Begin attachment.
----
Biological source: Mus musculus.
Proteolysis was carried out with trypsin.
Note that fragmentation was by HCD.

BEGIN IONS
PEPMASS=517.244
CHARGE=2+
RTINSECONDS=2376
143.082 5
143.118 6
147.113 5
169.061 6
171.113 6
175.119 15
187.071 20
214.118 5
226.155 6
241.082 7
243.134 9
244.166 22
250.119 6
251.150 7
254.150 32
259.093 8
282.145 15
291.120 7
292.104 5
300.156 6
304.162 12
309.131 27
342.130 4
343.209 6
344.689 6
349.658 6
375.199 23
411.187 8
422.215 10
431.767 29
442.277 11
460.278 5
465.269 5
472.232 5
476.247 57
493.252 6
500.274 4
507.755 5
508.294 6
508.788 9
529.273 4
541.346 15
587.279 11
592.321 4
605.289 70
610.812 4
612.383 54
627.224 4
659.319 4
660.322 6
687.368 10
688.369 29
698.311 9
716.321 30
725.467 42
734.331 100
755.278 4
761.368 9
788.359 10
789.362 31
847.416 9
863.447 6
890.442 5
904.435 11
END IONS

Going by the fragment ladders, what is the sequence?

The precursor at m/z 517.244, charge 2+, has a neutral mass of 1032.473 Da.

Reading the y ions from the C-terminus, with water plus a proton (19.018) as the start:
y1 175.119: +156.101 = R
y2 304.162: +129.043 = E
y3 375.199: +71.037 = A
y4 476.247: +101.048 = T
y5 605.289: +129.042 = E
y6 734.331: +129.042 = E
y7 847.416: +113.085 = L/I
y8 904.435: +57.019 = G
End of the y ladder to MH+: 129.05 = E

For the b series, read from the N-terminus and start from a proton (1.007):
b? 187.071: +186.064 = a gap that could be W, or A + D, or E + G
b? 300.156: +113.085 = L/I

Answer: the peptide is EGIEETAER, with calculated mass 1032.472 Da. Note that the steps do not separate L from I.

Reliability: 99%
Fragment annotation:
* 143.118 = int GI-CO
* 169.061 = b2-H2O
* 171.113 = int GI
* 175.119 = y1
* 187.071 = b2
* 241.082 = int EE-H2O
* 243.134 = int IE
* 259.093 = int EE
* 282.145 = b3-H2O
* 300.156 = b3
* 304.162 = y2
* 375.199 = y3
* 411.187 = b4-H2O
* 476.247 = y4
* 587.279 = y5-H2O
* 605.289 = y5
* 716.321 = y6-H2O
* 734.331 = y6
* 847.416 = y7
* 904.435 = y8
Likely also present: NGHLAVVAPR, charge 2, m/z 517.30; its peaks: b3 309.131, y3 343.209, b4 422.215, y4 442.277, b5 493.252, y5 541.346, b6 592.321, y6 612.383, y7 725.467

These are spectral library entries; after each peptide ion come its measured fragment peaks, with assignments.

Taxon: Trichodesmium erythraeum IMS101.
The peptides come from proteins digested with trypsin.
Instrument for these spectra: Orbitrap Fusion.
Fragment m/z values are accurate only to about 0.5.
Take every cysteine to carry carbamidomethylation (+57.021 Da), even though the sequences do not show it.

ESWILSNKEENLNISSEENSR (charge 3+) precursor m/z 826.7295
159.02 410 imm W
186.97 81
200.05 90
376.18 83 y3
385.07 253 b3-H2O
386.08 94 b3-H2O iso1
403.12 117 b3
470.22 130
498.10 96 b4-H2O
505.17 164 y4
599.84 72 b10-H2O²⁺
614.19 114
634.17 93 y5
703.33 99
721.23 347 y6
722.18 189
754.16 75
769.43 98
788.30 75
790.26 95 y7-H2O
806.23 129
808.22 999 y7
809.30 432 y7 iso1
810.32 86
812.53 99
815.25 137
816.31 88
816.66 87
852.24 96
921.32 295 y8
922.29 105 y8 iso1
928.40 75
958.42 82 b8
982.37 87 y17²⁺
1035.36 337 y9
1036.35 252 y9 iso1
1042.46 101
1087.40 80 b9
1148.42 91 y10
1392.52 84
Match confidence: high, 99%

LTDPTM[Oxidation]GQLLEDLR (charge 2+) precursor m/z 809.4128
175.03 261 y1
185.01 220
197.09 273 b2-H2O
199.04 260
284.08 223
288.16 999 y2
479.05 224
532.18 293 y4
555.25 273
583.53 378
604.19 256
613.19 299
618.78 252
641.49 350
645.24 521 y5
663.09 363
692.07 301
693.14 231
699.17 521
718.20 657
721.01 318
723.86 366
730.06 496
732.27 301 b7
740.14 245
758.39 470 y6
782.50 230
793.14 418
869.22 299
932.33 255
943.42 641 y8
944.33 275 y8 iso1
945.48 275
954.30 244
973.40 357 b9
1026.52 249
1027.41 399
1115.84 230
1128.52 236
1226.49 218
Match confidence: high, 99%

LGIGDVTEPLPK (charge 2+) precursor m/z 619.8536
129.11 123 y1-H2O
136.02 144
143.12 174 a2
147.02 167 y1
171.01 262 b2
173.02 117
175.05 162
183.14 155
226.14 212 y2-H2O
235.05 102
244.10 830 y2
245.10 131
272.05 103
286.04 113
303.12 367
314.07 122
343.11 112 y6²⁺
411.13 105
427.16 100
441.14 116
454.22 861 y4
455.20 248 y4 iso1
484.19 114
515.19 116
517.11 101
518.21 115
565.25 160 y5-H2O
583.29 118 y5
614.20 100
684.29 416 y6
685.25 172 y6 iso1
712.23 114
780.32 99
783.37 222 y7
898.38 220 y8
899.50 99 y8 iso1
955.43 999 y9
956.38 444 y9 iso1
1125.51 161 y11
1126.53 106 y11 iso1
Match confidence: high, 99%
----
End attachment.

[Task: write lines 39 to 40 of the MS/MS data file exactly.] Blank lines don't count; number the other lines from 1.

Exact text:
460.278 5
465.269 5